And from a more existential point of view I was bothered by the fact that this company’s plant is in Reynosa at all, because of course the only reason it’s south of the Rio Grande instead of north of it is because they can get away with paying the workers a lot less money there.  Which implies that the Mexicans are somehow worth less than the Americans, and this implication bothers me.  I know that from a practical point of view, locating this plant in Mexico is probably a very good thing for the Mexicans because it brings a lot of additional job opportunities that they otherwise wouldn’t have, but on an impractical, idealistic level I’m still bothered by America’s longstanding assumption that Mexicans are worth less than we are.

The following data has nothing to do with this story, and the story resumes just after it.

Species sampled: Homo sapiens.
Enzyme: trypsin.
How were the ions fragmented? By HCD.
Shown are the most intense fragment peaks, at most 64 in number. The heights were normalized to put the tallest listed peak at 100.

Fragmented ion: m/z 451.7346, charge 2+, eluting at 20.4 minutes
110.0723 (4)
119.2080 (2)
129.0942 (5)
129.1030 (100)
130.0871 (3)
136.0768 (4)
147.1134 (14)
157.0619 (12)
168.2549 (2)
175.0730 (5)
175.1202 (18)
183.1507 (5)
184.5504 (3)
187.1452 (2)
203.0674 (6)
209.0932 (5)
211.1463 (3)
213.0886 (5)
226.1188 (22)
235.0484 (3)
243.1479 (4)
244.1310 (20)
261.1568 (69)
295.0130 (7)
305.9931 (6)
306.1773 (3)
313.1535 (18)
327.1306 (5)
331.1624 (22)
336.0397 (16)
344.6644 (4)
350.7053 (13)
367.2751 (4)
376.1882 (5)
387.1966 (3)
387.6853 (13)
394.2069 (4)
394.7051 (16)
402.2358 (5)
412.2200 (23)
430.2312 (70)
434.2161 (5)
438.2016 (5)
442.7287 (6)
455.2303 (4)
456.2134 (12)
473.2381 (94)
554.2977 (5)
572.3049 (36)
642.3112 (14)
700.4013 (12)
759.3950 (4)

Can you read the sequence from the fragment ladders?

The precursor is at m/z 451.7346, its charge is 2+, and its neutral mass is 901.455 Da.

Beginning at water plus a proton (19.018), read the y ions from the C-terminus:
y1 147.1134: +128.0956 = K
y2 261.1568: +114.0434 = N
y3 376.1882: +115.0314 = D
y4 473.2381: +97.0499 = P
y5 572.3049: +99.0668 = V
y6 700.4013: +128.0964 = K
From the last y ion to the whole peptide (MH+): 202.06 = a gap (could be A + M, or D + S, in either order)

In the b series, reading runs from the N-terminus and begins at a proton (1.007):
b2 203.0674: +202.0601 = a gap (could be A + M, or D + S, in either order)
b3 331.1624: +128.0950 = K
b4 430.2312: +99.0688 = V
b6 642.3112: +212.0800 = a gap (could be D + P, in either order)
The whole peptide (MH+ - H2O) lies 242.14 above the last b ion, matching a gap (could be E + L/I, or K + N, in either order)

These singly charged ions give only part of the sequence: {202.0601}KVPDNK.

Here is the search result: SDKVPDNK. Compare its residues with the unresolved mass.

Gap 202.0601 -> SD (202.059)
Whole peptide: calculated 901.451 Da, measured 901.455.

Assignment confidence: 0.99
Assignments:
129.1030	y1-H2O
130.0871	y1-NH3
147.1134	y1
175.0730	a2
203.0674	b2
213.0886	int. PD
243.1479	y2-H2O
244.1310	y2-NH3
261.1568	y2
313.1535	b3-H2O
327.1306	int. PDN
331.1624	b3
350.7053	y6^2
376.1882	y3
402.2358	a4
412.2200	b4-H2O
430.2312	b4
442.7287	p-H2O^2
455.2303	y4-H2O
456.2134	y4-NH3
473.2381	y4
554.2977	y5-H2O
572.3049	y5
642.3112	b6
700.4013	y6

I declined the job offer, and a year later I found myself in Ithaca, New York, which is another story.